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  1. #1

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    UV Source - Reflection Between Gaps

    This may be a nit, but I thought that I would ask.

    I'm just finishing up my UV source for pt/pd printing. I've spent a lot of time on this thing, and if I do say so myself, it's a particle board masterpiece, one of my best.

    I saw in a thread on this forum the advisability of installing sheet metal just above the UV lights. According to the thread, this helps to get the lights going, etc. I've done this. To my question, I'm wondering if I should paint this surface white? This surface is galvanized aluminum, and it's clear that there's a strong blue component to it's color. Being metal and reflective, especially of blue, I would think I'd be better off leaving it unpainted. It would seem this would do a better job reflecting UV light than white paint.

    What do you think?

  2. #2
    Alex Hawley's Avatar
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    WOW Neil, you're the third person today that I've heard say is building a UV box. Add myself to the list. I haven't started building yet but have done a little research. My research indicates it does not make a difference. There is an article by Sandy King on Unblinking Eye that talks about UV light sources.
    Semper Fi & God Bless America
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  3. #3
    David A. Goldfarb's Avatar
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    You can count me as number 4. Why now? Well, I want to print albumen, and I'm noticing that I have fewer hours of sun this time of year. I think we're all being driven by the seasons. In about six months, you'll see a bunch of folks from the southern hemisphere building UV boxes, and we'll be able to help them out, or maybe there are some people from the southern hemisphere who went through this six months ago and can give us some advice.

  4. #4
    Alex Hawley's Avatar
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    Quote Originally Posted by David A. Goldfarb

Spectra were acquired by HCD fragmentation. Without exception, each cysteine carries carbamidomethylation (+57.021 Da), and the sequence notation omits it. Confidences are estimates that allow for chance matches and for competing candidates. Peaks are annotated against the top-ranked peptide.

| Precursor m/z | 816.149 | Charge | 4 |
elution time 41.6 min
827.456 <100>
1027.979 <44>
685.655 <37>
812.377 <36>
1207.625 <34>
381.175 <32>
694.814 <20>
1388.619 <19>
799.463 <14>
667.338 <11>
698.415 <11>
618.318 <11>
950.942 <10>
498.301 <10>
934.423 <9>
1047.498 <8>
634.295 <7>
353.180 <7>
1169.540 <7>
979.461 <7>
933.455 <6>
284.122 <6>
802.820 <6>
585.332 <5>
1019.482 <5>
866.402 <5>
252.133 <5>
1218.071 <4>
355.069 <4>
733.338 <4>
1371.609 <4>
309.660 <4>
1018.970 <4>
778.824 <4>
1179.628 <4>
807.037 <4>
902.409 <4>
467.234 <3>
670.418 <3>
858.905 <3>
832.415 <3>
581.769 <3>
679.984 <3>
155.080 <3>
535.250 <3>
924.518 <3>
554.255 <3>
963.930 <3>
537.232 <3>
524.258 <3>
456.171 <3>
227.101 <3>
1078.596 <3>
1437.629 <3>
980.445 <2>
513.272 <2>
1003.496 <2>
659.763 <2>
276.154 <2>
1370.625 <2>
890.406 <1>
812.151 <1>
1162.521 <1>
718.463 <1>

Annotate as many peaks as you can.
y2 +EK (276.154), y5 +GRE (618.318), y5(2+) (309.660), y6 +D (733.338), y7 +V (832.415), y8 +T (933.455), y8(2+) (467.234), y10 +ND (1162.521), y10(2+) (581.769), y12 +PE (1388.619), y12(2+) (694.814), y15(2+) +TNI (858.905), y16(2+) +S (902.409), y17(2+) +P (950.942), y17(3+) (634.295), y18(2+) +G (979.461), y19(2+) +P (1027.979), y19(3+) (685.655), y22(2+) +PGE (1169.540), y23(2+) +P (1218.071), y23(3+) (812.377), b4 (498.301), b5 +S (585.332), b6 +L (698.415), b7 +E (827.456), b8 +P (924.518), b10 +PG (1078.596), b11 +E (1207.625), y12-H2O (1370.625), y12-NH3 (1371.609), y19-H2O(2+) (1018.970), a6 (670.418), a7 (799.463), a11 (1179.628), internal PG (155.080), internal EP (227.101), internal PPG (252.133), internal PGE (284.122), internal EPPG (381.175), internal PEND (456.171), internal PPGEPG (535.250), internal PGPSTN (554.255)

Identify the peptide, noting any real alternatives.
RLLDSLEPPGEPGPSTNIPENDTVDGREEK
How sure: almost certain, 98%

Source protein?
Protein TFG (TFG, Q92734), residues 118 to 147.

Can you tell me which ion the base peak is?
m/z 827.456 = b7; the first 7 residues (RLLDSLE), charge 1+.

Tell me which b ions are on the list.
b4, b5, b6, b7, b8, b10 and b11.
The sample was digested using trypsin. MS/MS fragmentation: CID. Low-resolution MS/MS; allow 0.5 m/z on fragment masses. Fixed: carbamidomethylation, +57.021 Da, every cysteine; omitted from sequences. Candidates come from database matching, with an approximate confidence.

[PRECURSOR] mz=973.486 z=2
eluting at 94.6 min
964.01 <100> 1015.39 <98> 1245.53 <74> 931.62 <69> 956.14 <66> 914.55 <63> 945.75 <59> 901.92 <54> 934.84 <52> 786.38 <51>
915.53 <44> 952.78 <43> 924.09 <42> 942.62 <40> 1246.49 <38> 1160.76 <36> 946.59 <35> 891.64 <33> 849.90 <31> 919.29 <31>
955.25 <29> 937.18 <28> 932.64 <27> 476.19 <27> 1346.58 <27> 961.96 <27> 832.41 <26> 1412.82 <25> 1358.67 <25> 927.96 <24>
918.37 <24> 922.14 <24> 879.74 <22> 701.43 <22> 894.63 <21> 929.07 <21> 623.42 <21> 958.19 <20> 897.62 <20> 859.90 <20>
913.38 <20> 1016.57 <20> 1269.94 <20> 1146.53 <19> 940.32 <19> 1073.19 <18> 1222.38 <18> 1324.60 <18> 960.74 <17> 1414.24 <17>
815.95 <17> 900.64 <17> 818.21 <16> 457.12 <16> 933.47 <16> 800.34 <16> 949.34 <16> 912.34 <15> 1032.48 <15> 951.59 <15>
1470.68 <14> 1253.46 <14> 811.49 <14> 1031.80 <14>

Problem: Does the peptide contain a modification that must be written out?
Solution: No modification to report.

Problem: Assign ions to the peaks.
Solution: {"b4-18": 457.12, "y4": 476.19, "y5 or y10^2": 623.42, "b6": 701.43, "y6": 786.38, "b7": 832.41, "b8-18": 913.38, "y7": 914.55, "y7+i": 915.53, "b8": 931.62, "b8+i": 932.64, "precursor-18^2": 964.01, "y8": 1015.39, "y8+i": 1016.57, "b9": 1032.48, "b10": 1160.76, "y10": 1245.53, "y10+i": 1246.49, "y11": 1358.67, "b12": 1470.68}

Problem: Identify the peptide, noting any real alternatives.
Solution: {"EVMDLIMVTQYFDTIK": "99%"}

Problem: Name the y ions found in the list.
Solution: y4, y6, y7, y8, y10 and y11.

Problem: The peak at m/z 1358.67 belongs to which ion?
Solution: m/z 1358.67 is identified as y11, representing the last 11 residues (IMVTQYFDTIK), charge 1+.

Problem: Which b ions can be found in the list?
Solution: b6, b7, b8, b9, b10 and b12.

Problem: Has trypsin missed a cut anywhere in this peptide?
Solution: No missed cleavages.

I think we're all being driven by the seasons. In about six months, you'll see a bunch of folks from the southern hemisphere building UV boxes, and we'll be able to help them out, or maybe there are some people from the southern hemisphere who went through this six months ago and can give us some advice.
    Its not the seasons driving me David. It was Devil Kodak and the abrupt termination of the Azo supply. I thought I would be able to buy a thousand sheets of Azo this coming January but that's not going to happen now. So, I'm shifting to pt/pd.
    Semper Fi & God Bless America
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  5. #5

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    Quote Originally Posted by Neil Poulsen
    This surface is galvanized aluminum, and it's clear that there's a strong blue component to it's color. Being metal and reflective, especially of blue, I would think I'd be better off leaving it unpainted. It would seem this would do a better job reflecting UV light than white paint.
    HI Neil - long time...

    First - galvanized aluminum? I thought galvanizing was only done on ferrous metals. Are you sure you don't mean anodized aluminum?

    Anyway - I'm not sure your question is one that can be answered without doing some testing as you would not want to paint your metal surface and then find out your paint absorbed a bunch of UV. Does your Gretag Spectrolineo go down far enough that you could test some paints and your sheet metal for reflectance?

    If not, how about painting some posterboard and inserting it temporarily into your light box and then making a test print?